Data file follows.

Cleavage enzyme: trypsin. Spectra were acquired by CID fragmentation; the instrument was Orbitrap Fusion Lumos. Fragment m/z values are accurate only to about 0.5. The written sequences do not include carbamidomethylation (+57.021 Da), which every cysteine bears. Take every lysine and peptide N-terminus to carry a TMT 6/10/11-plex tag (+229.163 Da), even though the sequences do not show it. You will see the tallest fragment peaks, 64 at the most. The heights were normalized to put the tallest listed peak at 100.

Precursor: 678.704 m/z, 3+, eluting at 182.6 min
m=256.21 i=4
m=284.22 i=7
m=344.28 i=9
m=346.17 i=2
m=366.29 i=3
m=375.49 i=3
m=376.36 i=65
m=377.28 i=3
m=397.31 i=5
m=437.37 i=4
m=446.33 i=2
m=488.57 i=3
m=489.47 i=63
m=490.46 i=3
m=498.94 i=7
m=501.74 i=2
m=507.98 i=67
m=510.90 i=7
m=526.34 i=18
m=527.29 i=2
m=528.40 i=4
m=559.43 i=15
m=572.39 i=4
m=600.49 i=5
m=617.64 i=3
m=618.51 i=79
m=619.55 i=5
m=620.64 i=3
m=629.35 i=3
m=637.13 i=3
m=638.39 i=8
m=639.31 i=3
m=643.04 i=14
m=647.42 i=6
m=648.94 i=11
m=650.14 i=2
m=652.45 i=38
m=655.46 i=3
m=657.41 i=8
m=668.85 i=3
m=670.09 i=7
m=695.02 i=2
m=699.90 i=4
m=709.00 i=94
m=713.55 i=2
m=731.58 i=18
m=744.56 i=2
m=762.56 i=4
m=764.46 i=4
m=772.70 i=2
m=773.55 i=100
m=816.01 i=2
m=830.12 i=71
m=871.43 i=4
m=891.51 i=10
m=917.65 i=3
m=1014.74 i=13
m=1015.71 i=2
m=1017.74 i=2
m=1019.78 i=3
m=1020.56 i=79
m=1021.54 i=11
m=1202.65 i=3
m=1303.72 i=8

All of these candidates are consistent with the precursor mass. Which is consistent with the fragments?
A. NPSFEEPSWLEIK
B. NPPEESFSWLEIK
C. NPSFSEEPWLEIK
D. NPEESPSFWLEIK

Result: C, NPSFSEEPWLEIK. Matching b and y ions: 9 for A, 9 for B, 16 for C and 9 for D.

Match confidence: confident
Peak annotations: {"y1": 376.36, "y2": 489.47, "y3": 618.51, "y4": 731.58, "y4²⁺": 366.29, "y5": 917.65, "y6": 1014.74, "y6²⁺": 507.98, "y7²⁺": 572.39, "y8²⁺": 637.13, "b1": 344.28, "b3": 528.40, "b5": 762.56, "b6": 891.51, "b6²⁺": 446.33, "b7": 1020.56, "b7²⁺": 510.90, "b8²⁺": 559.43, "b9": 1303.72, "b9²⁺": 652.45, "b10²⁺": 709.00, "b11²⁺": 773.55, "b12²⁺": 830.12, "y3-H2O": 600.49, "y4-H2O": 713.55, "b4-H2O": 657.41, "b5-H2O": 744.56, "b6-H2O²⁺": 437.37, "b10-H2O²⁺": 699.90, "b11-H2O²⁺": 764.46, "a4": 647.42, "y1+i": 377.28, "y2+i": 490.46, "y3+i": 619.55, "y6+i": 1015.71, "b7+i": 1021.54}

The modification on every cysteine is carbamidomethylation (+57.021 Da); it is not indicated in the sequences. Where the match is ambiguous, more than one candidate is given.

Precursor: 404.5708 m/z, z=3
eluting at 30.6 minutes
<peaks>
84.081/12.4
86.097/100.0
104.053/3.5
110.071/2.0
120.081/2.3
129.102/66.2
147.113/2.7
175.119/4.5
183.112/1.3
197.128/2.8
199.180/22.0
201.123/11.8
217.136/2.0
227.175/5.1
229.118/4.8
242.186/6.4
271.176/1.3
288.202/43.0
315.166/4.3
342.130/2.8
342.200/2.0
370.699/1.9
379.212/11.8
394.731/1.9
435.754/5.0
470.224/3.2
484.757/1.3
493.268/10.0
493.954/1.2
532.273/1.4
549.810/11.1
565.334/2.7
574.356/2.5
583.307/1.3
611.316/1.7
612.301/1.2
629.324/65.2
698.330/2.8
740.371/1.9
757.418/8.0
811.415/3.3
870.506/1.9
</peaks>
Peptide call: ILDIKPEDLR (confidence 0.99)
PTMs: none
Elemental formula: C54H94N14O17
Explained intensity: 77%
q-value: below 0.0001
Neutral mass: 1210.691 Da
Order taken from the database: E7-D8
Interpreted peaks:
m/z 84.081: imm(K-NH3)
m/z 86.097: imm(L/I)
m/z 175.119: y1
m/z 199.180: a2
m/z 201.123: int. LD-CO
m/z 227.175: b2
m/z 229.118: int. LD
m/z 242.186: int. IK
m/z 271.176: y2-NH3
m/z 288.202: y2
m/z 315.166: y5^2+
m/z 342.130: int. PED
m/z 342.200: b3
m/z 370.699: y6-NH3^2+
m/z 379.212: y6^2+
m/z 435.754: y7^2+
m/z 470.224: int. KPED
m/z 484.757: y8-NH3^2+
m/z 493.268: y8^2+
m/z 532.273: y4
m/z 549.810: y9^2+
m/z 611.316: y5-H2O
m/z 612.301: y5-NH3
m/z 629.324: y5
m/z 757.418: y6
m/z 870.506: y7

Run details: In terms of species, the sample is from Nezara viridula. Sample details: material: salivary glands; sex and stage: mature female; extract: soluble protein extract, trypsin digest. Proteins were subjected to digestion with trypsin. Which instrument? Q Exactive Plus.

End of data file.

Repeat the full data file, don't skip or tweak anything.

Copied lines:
Cleavage enzyme: trypsin. Spectra were acquired by CID fragmentation; the instrument was Orbitrap Fusion Lumos. Fragment m/z values are accurate only to about 0.5. The written sequences do not include carbamidomethylation (+57.021 Da), which every cysteine bears. Take every lysine and peptide N-terminus to carry a TMT 6/10/11-plex tag (+229.163 Da), even though the sequences do not show it. You will see the tallest fragment peaks, 64 at the most. The heights were normalized to put the tallest listed peak at 100.

Precursor: 678.704 m/z, 3+, eluting at 182.6 min
m=256.21 i=4
m=284.22 i=7
m=344.28 i=9
m=346.17 i=2
m=366.29 i=3
m=375.49 i=3
m=376.36 i=65
m=377.28 i=3
m=397.31 i=5
m=437.37 i=4
m=446.33 i=2
m=488.57 i=3
m=489.47 i=63
m=490.46 i=3
m=498.94 i=7
m=501.74 i=2
m=507.98 i=67
m=510.90 i=7
m=526.34 i=18
m=527.29 i=2
m=528.40 i=4
m=559.43 i=15
m=572.39 i=4
m=600.49 i=5
m=617.64 i=3
m=618.51 i=79
m=619.55 i=5
m=620.64 i=3
m=629.35 i=3
m=637.13 i=3
m=638.39 i=8
m=639.31 i=3
m=643.04 i=14
m=647.42 i=6
m=648.94 i=11
m=650.14 i=2
m=652.45 i=38
m=655.46 i=3
m=657.41 i=8
m=668.85 i=3
m=670.09 i=7
m=695.02 i=2
m=699.90 i=4
m=709.00 i=94
m=713.55 i=2
m=731.58 i=18
m=744.56 i=2
m=762.56 i=4
m=764.46 i=4
m=772.70 i=2
m=773.55 i=100
m=816.01 i=2
m=830.12 i=71
m=871.43 i=4
m=891.51 i=10
m=917.65 i=3
m=1014.74 i=13
m=1015.71 i=2
m=1017.74 i=2
m=1019.78 i=3
m=1020.56 i=79
m=1021.54 i=11
m=1202.65 i=3
m=1303.72 i=8

All of these candidates are consistent with the precursor mass. Which is consistent with the fragments?
A. NPSFEEPSWLEIK
B. NPPEESFSWLEIK
C. NPSFSEEPWLEIK
D. NPEESPSFWLEIK

Result: C, NPSFSEEPWLEIK. Matching b and y ions: 9 for A, 9 for B, 16 for C and 9 for D.

Match confidence: confident
Peak annotations: {"y1": 376.36, "y2": 489.47, "y3": 618.51, "y4": 731.58, "y4²⁺": 366.29, "y5": 917.65, "y6": 1014.74, "y6²⁺": 507.98, "y7²⁺": 572.39, "y8²⁺": 637.13, "b1": 344.28, "b3": 528.40, "b5": 762.56, "b6": 891.51, "b6²⁺": 446.33, "b7": 1020.56, "b7²⁺": 510.90, "b8²⁺": 559.43, "b9": 1303.72, "b9²⁺": 652.45, "b10²⁺": 709.00, "b11²⁺": 773.55, "b12²⁺": 830.12, "y3-H2O": 600.49, "y4-H2O": 713.55, "b4-H2O": 657.41, "b5-H2O": 744.56, "b6-H2O²⁺": 437.37, "b10-H2O²⁺": 699.90, "b11-H2O²⁺": 764.46, "a4": 647.42, "y1+i": 377.28, "y2+i": 490.46, "y3+i": 619.55, "y6+i": 1015.71, "b7+i": 1021.54}

The modification on every cysteine is carbamidomethylation (+57.021 Da); it is not indicated in the sequences. Where the match is ambiguous, more than one candidate is given.

Precursor: 404.5708 m/z, z=3
eluting at 30.6 minutes
<peaks>
84.081/12.4
86.097/100.0
104.053/3.5
110.071/2.0
120.081/2.3
129.102/66.2
147.113/2.7
175.119/4.5
183.112/1.3
197.128/2.8
199.180/22.0
201.123/11.8
217.136/2.0
227.175/5.1
229.118/4.8
242.186/6.4
271.176/1.3
288.202/43.0
315.166/4.3
342.130/2.8
342.200/2.0
370.699/1.9
379.212/11.8
394.731/1.9
435.754/5.0
470.224/3.2
484.757/1.3
493.268/10.0
493.954/1.2
532.273/1.4
549.810/11.1
565.334/2.7
574.356/2.5
583.307/1.3
611.316/1.7
612.301/1.2
629.324/65.2
698.330/2.8
740.371/1.9
757.418/8.0
811.415/3.3
870.506/1.9
</peaks>
Peptide call: ILDIKPEDLR (confidence 0.99)
PTMs: none
Elemental formula: C54H94N14O17
Explained intensity: 77%
q-value: below 0.0001
Neutral mass: 1210.691 Da
Order taken from the database: E7-D8
Interpreted peaks:
m/z 84.081: imm(K-NH3)
m/z 86.097: imm(L/I)
m/z 175.119: y1
m/z 199.180: a2
m/z 201.123: int. LD-CO
m/z 227.175: b2
m/z 229.118: int. LD
m/z 242.186: int. IK
m/z 271.176: y2-NH3
m/z 288.202: y2
m/z 315.166: y5^2+
m/z 342.130: int. PED
m/z 342.200: b3
m/z 370.699: y6-NH3^2+
m/z 379.212: y6^2+
m/z 435.754: y7^2+
m/z 470.224: int. KPED
m/z 484.757: y8-NH3^2+
m/z 493.268: y8^2+
m/z 532.273: y4
m/z 549.810: y9^2+
m/z 611.316: y5-H2O
m/z 612.301: y5-NH3
m/z 629.324: y5
m/z 757.418: y6
m/z 870.506: y7

Run details: In terms of species, the sample is from Nezara viridula. Sample details: material: salivary glands; sex and stage: mature female; extract: soluble protein extract, trypsin digest. Proteins were subjected to digestion with trypsin. Which instrument? Q Exactive Plus.